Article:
Then, two beautiful Muslim students from "Lotus Music and Dance" performed a classical dance from South India called Bharathanatyam. (The simpleton in me was bopping my head and tapping my feet to the rhythm of the music as it could so be sampled in a hip hop song. And we've seen that done ,haven't we TIMBALAND? "Okay, You can take me out of the hood. But you can't take the hood out of me". What am I talking about? I'm not from the hood. But you know what I'm saying... SMILE!).
From there, we were blessed with seven minutes (and counting, THANK YOU CARL!) of wisdom and enlightenment from three Lamas (not to be confused with the "Llamas" that used to frequent "Neverland" before Michael stopped paying the bills, but I digress...and only mention that because Carl pointed out that some of our people he invited actually thought menagerie would be present, which is why we love OUR PEOPLE.). These LAMAs, three sweet and cute men, are former Parliamentary members of the Tibetan government, currently in exile over in India. One said "Peace is not simple. It has to be nurtured, cared for, and cultivated." Another noted "Freedom has to be two-fold: inside and outside. We have to protect it from being compromised.". And my favorite of their talking points: "Art is a form of spirituality". And from there, actress Leslie Lewis Sword performed a stellar excerpt from her one-woman show which is based on Immaculee Ilibagiza's "Left To Tell: Discovering God Amidst the Rwandan Holocaust". This book tells how Ilibagiza's world was ripped apart in 1994 as Rwanda descended into a bloody genocide. Her family was brutally murdered during the killing spree that lasted three months and claimed the lives of nearly a million Rwandans. Lewis Sword is the daughter of the late, great billionaire Reginald Lewis. Last year, she befriended Ilibagiza, after reading the book. She wanted to travel with her to Rwanda and have Ilibagiza walk her through the experience. Since that time, Lewis Sword says she is forever changed - so much so - she and her husband have adopted two Rwandan children. Lewis Sword calls Ilibagiza "our generation's Anne Frank" and - given her brief performance last night - Lewis Sword may be on her way to becoming "our generation's Cicely Tyson".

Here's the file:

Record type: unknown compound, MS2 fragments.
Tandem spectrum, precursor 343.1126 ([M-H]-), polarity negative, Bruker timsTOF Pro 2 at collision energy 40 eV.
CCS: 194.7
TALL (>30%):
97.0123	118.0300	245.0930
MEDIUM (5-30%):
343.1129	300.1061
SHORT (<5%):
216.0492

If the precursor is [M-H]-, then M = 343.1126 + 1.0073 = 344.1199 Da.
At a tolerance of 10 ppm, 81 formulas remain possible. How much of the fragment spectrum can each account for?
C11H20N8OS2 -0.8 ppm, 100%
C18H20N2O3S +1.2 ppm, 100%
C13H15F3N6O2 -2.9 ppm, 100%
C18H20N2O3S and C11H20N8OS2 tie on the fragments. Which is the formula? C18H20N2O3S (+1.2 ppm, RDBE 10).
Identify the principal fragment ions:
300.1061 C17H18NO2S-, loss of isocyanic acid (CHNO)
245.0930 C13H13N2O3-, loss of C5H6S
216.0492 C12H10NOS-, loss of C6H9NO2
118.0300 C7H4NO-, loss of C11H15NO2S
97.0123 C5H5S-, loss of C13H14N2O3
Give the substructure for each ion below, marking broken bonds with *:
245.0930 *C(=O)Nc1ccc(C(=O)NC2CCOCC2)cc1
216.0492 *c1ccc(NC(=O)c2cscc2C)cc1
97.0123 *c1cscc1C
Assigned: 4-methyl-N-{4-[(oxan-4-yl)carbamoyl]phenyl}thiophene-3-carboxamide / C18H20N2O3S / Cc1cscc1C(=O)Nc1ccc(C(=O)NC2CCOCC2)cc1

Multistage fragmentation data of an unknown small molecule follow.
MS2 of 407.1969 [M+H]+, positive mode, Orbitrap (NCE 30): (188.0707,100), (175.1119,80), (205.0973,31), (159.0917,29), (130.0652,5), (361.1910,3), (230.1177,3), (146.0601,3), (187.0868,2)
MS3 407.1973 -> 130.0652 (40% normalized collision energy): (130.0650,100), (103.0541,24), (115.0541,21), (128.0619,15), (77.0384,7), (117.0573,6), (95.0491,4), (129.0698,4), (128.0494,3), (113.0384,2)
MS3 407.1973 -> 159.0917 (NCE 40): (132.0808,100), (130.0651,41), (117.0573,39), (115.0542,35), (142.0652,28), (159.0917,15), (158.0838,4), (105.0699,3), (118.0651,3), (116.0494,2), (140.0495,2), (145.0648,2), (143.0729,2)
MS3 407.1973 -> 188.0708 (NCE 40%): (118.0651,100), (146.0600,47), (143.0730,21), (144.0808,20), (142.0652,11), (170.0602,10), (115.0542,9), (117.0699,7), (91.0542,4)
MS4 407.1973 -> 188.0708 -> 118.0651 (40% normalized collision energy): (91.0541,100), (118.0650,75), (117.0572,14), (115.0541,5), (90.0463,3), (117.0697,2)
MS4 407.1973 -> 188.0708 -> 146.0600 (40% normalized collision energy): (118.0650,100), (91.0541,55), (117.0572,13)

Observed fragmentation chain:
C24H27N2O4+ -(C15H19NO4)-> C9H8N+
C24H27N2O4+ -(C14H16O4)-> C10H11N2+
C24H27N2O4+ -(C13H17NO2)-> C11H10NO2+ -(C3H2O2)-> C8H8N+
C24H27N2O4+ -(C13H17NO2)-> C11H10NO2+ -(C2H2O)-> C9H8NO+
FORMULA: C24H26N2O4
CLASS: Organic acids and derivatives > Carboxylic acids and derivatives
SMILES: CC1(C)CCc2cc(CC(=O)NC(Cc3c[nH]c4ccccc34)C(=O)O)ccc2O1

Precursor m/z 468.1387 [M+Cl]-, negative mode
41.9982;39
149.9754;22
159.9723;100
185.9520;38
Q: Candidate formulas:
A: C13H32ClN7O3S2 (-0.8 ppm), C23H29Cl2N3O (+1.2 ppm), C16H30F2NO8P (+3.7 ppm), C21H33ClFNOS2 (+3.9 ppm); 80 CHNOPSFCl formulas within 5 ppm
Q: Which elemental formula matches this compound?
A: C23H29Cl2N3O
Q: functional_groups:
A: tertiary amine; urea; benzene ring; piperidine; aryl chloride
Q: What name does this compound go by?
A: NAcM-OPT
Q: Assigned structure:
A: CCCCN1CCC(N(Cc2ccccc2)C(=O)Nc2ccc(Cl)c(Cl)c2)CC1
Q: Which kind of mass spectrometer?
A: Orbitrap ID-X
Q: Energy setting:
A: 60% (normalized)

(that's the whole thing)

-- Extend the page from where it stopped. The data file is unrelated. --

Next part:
Can I say it? "BLACK FOLKS DON' COME UP!!!!".